HUMAN LOST is a distinctive enough mix of these approaches that it might well constitute its own fourth category. Many of the character relationships from the original story are templates for how things unfold — chiefly Shizuko's sincere and unwavering faith in Yozo, and Yozo's own doubt in his ability to return that faith. There's even more than a little of the original story's theme of how Yozo is chiefly defined by the way others manipulate and exploit him (Horiki in particular).
But there's even more missing, and what's missing matters. Virtually nothing remains of the original story arc, where Yozo spirals down through the whole of his life bleeding to death from his emotional wounds. The story as constructed, with all its operatic techno-millennialism, has its attention elsewhere. And one of the consequences of that is how the most significant parts of the original either don't make it in, or become distorted in the translation and turn antithetical. Consider the nihilistic ending of the novel, where Yozo was left not to die but to merely exist meaninglessly. Here, that's nodded towards, but the filmmakers try to put a positive spin on it, by turning Yozo's lingering existence into a kind of heroic Sisyphean struggle. It isn't a bad idea, but the book had nothing to do with such things.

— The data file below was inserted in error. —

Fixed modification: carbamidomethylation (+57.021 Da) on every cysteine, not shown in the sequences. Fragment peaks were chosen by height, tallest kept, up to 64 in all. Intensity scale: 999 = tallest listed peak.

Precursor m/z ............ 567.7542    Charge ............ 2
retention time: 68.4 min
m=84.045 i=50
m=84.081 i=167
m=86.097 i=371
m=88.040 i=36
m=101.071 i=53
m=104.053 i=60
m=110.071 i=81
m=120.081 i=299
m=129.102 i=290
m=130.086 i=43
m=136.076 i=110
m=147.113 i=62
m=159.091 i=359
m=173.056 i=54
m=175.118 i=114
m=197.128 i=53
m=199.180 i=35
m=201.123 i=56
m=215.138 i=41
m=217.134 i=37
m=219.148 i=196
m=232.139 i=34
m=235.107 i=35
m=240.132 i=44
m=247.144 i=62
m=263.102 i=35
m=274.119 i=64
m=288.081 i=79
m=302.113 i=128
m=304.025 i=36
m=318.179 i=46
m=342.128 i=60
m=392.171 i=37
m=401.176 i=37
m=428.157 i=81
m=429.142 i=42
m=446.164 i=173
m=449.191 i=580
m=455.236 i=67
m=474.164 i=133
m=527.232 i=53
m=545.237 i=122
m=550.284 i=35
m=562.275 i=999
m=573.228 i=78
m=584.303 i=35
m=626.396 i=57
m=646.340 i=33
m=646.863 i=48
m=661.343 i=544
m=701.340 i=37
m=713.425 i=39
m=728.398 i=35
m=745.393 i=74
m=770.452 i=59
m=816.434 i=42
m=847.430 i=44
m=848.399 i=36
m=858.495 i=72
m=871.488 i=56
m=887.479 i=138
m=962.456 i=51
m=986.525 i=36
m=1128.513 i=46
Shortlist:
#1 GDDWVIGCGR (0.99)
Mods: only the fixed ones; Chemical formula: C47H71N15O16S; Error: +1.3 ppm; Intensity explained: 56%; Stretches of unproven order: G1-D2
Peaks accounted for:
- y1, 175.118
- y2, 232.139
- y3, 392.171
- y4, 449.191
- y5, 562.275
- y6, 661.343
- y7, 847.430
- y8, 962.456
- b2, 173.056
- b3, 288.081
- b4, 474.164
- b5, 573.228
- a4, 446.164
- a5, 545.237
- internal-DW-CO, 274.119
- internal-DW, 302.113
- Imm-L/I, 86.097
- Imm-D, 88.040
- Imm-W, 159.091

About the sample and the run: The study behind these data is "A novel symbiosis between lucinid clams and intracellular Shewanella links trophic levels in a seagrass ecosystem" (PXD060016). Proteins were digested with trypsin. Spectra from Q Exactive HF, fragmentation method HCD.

When people talk about the spirit of a work, they refer not to its plot or even to its themes as such, but its worldview. Dazai's worldview was that of a harsh, ironic laugh. I originally thought HUMAN LOST's cyberpunk approach would be a great vessel for a brew that bitter. But in the end, the romanticism wins, and maybe that's the biggest reason this project works best without its brand associations: it's not in the one spirit I associate most with its namesake. One must imagine Dazai sneering.